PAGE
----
Research by Unchecked and The Times finds 20% of food samples contain at least one undeclared allergen including peanuts, egg and gluten.
Out of 6,602 food samples tested for allergens by Local Authorities in 2016, 2017 and 2018, 1,213 were found to contain traces of allergenic substances. In each case there was no indication of the allergen’s presence in the food product. In England, more than 20 per cent of samples contained an undeclared allergen, in Scotland just under 8 per cent, and in Wales nearly 44 per cent.
Peanuts were the most commonly detected allergen, found in five per cent of tested food samples, but a range of high-risk allergens were found, including gluten, milk, egg, sulphites, soya, sesame, mustard and other nuts.
The study also found that, over these three years, the number of food samples tested for allergens fell by over a quarter, with 20 councils taking no allergen samples at all. This is part of a wider long- term decline in total food sampling, which has plummeted by nearly 60 per cent since 2009.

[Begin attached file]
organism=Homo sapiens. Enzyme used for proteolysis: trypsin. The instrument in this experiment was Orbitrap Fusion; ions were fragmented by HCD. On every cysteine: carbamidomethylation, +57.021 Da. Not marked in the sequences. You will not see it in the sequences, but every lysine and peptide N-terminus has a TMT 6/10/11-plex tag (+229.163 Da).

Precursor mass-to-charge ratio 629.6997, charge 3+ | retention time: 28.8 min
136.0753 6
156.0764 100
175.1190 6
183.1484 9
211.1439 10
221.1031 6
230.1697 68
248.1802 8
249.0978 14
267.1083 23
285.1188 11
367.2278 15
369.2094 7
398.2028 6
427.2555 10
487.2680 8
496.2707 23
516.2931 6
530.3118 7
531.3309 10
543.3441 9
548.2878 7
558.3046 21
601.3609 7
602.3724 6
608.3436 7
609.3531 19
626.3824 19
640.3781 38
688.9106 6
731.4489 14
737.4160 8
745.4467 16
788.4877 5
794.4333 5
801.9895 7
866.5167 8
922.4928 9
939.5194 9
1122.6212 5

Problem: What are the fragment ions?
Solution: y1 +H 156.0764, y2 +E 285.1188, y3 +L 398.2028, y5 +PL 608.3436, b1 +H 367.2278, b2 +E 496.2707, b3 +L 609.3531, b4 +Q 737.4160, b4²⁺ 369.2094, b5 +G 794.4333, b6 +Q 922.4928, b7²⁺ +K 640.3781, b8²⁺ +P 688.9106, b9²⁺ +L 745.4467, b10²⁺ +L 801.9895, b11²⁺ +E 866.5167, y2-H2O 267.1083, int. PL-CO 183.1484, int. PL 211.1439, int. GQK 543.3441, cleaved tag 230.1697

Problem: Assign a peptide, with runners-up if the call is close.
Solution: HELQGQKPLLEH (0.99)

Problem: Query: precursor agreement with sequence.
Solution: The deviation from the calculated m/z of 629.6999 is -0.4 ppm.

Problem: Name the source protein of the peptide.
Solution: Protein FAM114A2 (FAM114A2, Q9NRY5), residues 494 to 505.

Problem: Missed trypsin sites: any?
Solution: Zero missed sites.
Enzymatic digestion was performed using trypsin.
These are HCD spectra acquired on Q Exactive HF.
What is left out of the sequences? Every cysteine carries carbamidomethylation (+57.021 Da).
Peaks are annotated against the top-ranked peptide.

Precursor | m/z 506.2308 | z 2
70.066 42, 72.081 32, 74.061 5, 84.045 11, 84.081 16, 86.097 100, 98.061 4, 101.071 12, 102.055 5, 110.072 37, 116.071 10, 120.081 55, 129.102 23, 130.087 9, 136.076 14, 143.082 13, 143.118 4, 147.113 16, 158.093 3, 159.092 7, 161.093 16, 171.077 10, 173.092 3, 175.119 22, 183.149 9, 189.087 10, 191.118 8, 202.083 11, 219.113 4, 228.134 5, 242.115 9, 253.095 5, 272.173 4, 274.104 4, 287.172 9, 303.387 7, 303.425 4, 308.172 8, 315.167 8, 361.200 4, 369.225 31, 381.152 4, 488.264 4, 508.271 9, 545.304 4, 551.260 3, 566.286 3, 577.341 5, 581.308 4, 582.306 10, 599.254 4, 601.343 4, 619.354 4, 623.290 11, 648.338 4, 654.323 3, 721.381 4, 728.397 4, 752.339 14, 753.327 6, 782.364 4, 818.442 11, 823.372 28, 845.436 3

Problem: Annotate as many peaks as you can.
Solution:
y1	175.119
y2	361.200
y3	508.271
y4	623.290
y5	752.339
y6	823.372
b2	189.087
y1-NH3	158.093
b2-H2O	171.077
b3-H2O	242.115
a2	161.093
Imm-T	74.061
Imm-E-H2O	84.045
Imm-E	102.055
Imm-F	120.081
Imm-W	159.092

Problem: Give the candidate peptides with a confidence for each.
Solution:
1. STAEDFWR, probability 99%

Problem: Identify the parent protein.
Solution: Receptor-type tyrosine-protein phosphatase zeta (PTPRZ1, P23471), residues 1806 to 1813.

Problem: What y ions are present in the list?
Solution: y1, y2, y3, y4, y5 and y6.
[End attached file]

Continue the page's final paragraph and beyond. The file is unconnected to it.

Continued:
A snapshot of the findings
*Note that the proportion of failed results from Local Authority sampling will be higher than they would be from random testing, as councils may target poorly performing food businesses, or take samples following tip-offs from the public.
The Food Standards Agency has stated that around ten people die from allergic reactions to food every year due to undeclared allergenic ingredients. Reported allergy incidents resulting from incorrectly labelled packaging has increased steadily in recent years, raising concerns about whether Local Authorities are receiving, and allocating, sufficient resources to adequately discharge their food enforcement responsibilities.
There are now just three Local Authority staff in post per 1000 UK food establishments, with food law enforcement staff numbers falling by a third since 2009. Local Authorities in England and Wales served Improvement Notices to just 154 food businesses last year for food standards offences.
For more information, see Unchecked's report; The UK’s Enforcement Gap.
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